A Johnson & Johnson subsidiary was hit with a suit in the Central District of California, claiming it’s leveraging its cardiac mapping technology monopoly to prevent “reprocessing” of the single-use catheters that make it work, reported Bloomberg Law.
J&J ‘s Biosense, with its CARTO 3 machine, has a greater than 50% share of the market for the mapping systems, according to the complaint. The machines, which cost US$400,000 to US$500,000, are used in electrophysiology studies and procedures to correct heart arrhythmias. There are about 3,000 of them nationwide, and Biosense’s allegedly only work with its own mapping and ultrasound catheters, which sell at higher prices.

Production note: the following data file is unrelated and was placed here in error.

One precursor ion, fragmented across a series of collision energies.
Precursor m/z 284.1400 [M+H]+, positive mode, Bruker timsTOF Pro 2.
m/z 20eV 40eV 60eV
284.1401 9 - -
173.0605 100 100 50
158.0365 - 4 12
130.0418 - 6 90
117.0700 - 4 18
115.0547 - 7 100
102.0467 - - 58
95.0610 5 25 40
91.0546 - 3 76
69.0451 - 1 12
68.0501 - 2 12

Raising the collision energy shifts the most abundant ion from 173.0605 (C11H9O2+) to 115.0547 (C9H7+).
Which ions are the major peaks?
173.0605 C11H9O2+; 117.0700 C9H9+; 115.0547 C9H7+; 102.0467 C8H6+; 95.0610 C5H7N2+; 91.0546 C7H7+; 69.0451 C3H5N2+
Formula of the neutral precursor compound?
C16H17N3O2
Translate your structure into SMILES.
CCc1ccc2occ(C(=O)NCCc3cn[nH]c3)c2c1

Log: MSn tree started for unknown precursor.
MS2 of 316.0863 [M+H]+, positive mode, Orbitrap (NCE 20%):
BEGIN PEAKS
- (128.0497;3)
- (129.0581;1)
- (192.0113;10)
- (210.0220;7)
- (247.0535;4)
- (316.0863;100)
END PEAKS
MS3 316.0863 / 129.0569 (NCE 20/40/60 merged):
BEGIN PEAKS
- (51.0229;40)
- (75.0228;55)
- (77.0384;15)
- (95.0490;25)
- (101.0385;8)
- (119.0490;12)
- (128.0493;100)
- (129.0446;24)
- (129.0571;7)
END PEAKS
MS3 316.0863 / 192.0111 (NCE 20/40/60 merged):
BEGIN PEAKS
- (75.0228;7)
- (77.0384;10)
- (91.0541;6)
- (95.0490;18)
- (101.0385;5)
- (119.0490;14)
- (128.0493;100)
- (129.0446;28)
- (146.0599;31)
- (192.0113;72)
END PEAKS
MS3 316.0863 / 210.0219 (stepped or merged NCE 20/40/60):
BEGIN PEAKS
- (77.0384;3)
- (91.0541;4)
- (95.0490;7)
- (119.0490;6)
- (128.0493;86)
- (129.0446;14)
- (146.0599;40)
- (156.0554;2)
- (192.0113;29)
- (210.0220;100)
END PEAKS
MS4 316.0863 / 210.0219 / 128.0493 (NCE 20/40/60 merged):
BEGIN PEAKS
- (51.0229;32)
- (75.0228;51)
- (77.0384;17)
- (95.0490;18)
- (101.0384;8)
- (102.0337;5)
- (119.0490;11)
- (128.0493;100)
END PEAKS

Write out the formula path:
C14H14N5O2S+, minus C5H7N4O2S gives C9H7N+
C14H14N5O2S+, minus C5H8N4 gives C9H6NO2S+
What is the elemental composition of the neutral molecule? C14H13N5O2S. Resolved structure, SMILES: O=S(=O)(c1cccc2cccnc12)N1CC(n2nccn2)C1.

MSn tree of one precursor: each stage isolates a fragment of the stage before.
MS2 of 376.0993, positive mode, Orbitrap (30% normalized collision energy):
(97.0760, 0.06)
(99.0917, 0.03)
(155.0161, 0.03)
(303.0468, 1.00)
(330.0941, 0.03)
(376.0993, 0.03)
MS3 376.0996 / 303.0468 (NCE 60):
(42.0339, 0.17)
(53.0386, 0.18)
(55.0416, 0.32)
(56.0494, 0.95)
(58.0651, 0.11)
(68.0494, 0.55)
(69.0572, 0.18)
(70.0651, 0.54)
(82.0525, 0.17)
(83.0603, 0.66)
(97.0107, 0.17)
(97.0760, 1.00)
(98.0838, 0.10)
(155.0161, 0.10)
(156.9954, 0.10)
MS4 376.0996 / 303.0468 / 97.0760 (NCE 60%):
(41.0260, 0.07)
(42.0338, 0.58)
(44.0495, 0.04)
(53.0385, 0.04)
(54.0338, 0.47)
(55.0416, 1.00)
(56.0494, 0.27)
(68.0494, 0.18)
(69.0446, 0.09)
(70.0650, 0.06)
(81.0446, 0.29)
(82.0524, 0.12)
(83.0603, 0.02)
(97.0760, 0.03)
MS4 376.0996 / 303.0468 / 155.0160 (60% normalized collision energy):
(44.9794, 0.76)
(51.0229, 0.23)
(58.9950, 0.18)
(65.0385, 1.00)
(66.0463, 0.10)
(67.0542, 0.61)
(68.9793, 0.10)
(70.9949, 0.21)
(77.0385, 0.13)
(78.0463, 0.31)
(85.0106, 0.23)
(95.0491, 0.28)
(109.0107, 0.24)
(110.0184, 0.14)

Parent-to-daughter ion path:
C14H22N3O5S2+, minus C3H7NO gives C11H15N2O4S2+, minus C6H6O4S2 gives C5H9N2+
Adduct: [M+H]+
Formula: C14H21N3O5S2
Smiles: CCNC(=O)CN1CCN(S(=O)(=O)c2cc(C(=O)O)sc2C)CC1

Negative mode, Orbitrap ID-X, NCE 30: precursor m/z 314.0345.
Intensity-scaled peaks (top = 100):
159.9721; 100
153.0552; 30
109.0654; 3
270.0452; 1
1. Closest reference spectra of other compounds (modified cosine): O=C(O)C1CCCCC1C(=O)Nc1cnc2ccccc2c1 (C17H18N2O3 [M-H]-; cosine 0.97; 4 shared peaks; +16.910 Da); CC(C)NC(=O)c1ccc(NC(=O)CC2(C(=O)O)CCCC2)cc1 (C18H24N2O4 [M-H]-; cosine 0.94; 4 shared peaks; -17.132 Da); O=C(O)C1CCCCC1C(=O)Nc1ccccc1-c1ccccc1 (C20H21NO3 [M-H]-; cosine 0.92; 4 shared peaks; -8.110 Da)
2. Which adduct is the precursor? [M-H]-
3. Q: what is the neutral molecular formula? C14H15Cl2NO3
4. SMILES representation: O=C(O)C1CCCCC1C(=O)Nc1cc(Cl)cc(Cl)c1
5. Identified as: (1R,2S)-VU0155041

According to its website, Biosense Webster is a global leader in the science of diagnosing and treating heart rhythm disorders. The company established its leadership in electrophysiology with the development of the first real-time, 3D cardiac mapping and navigation technology, as well as the first electrophysiology catheter.
Full Content: Bloomberg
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